After acknowledging in recent testimony before the United States House of Representatives Committee on Education and the Workforce Subcommittee on Workforce Protections that “[c]ombating discrimination in the workplace is a worthy goal and one that the U.S. Chamber of Commerce supports,” the Chamber went on to call the EEOC’s enforcement tactics “abusive.”
The Chamber also accused the EEOC under the Obama Administration of having “misplaced priorities and overzealous litigation tactics.” The Chamber concluded its 17 pages of testimony by calling on the “EEOC to adopt institutional procedures to provide for internal accountability, more efficient use of resources and adherence to its own statutory conciliation and other obligations.” If the EEOC fails to do so, the Chamber “encourage[d] Congress to use its oversight authority to install much needed safeguards within the EEOC.”
The Chamber’s testimony was delivered by Camille A. Olson, a partner of Seyfarth Shaw LLP, Co-Chair of its National Complex Litigation Practice Group, and National Chairperson of its Complex Discrimination Litigation Practice Group.
The Chamber’s testimony highlighted three areas of concern: EEOC Investigations, EEOC Conciliations and EEOC Private Party and Amicus Litigation.
EEOC’s Investigations Called “Dilatory, Inconsistent and of Questionable Quality”
Under applicable law, the EEOC has a statutory obligation to “make its determination on reasonable cause as promptly as possible and, so far as practicable, not later than one hundred and twenty days from the filing of the charge.” In its testimony, the Chamber said the EEOC is failing to meet this obligation and criticized the EEOC’s investigations as being “dilatory, inconsistent and of questionable quality.”
The Chamber also stated that plaintiff and management attorneys and courts hare its concerns. In support of this statement, the Chamber cited the meeting transcripts from public hearings held by the EEOC, including the public hearing in which I submitted testimony and participated.
Based on my informal discussions with employers and their counsel across the country, I concur that the EEOC’s investigations are of uneven quality. It is for this reason that in my 2013 EEOC testimony, I urged the EEOC to review and standardize its investigation process and to reinvigorate its training program for investigators.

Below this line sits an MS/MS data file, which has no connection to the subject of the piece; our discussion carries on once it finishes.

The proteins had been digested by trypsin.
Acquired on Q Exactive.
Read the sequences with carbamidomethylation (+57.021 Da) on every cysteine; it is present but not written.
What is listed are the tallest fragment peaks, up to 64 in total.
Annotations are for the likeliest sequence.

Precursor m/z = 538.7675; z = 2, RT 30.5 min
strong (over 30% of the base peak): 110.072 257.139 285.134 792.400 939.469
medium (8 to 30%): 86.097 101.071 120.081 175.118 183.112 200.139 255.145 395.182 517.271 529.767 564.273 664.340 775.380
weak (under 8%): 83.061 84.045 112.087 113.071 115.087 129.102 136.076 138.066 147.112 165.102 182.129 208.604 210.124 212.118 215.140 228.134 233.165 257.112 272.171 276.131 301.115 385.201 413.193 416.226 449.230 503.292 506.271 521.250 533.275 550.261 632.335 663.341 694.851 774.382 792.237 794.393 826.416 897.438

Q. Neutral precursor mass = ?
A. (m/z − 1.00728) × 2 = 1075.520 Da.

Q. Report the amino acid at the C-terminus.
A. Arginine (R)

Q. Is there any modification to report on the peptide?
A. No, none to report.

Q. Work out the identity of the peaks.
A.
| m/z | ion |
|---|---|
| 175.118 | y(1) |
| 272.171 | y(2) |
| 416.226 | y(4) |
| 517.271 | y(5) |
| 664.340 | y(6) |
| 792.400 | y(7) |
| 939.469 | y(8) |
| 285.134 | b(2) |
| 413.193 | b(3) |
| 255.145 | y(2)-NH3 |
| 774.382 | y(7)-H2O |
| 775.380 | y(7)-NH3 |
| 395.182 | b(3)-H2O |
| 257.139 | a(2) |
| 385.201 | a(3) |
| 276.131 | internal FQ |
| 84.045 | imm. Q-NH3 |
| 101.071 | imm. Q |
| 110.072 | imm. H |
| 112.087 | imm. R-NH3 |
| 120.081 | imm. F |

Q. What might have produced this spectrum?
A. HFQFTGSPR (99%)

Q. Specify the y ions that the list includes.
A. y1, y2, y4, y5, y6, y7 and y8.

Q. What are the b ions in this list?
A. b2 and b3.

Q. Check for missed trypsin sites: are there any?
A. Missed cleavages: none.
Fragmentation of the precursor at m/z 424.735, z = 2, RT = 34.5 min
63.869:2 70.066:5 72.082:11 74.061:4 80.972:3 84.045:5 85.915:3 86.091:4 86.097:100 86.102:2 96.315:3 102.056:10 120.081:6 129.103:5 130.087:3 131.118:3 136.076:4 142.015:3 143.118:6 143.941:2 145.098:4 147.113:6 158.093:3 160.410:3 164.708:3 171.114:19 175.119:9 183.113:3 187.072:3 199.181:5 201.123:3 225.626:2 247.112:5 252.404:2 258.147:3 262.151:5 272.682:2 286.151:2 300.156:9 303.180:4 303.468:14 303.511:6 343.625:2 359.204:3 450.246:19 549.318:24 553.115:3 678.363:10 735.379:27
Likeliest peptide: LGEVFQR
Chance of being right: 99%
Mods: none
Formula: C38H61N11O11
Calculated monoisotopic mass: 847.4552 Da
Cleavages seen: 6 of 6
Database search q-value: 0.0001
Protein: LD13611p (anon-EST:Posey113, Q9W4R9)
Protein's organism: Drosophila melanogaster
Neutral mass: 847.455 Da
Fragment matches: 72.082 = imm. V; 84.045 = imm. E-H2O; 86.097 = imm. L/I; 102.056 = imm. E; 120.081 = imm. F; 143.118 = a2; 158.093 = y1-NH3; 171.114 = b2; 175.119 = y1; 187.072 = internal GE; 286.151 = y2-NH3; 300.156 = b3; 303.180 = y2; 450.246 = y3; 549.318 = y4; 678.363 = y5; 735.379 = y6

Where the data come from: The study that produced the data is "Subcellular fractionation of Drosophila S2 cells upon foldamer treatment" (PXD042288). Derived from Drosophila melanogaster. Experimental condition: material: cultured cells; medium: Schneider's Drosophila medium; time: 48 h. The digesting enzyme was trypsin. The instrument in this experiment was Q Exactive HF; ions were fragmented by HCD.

EEOC’s Statutory Obligation to Conciliate Should be Subject to Judicial Review
Under applicable law, the EEOC has a statutory obligation to “endeavor to eliminate any… unlawful employment practice by informal methods of conference, conciliation, and persuasion.” The Chamber view this obligation as “serve[ing] all sides – employees, employers and courts” and states that “needless, expensive, protracted litigation should be avoided if compliance can be obtained through informal means.”
In its testimony, the Chamber highlights a number of cases in which courts have found that the EEOC did not meet its statutory obligation to use informal conference, conciliation and persuasion prior to commencing litigation. It also points out, however, that there is a split among the circuits as to what exactly is required under the statute. Hopefully, the U.S. Supreme Court will grant the petition for writ of certiorari currently pending before the United States Supreme Court in Mach Mining v. Equal Employment Opportunity Commission and directly address the issue of whether and to what extent a court may enforce the Equal Employment Opportunity Commission’s mandatory duty to conciliate discrimination claims before filing suit.
I agree with the Chamber that the EEOC does not appear consistently across the country to exhaust informal methods of conference, conciliation and persuasion before it files a lawsuit against an employer. In fact, it is for this reason that in my 2013 EEOC testimony I urged the EEOC to
implement a pilot program incorporating a structured ADR process into the EEOC’s post-cause conciliation process;
consider promptly the use of ADR methodologies beyond mediation and arbitration, and to consider early case assessment, med-arb, and other hybrid processes prior to tendering a Right to Sue Notice; and
set a time line within the Quality Control Plan for implementing a pilot program incorporating a structured ADR process into the post-cause conciliation process.
Chamber Cites $5.6+ Million in Sanctions in Support of Proposed Requirement that Commissioners Approve Any Multi-Plaintiff Litigation
According to the Chamber, in “the last two years, the EEOC has been ordered to pay employers over $5.6 million dollars as a result of its improper litigation and conciliation efforts.” It says the EEOC has been sanction for its: “failure to follow appropriate procedures before instituting litigation, failure to appropriately litigate the case, and failure to reasonably assess the appropriateness of continuing its litigation once it became clear in discovery that its complaint’s theory had no basis in fact.”
As the Chamber rightly points out, these $5.6+ million in sanctions are in addition to the significant internal costs associated with these same lost cases. These internal costs include tax payer dollars used to pay the EEOC attorneys and staff who worked on these cases plus the tax dollars used to pay the expert witnesses in the cases.
The Chamber proposes that the EEOC mitigate the risks of such future sanctions and waste of EEOC resources (i.e. tax dollars) by returning to the litigation approval process that was in place prior to 1995. This change would require that the bipartisan EEOC Commission comprised of five presidentially appointed members approve all multi-plaintiff litigation.